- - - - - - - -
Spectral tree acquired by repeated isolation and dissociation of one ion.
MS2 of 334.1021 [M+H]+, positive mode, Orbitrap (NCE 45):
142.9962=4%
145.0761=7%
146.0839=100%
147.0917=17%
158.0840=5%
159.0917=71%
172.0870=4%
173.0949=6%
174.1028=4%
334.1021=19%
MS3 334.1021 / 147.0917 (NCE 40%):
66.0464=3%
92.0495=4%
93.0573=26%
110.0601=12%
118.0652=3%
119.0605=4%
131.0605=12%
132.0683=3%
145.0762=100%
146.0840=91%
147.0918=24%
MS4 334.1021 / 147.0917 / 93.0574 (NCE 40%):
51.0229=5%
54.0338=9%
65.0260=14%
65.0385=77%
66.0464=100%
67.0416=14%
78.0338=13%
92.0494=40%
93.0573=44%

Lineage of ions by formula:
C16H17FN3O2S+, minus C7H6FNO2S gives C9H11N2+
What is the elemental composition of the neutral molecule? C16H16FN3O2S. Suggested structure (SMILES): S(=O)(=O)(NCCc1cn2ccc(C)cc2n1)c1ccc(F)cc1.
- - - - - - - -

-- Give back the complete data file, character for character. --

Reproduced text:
Spectral tree acquired by repeated isolation and dissociation of one ion.
MS2 of 334.1021 [M+H]+, positive mode, Orbitrap (NCE 45):
142.9962=4%
145.0761=7%
146.0839=100%
147.0917=17%
158.0840=5%
159.0917=71%
172.0870=4%
173.0949=6%
174.1028=4%
334.1021=19%
MS3 334.1021 / 147.0917 (NCE 40%):
66.0464=3%
92.0495=4%
93.0573=26%
110.0601=12%
118.0652=3%
119.0605=4%
131.0605=12%
132.0683=3%
145.0762=100%
146.0840=91%
147.0918=24%
MS4 334.1021 / 147.0917 / 93.0574 (NCE 40%):
51.0229=5%
54.0338=9%
65.0260=14%
65.0385=77%
66.0464=100%
67.0416=14%
78.0338=13%
92.0494=40%
93.0573=44%

Lineage of ions by formula:
C16H17FN3O2S+, minus C7H6FNO2S gives C9H11N2+
What is the elemental composition of the neutral molecule? C16H16FN3O2S. Suggested structure (SMILES): S(=O)(=O)(NCCc1cn2ccc(C)cc2n1)c1ccc(F)cc1.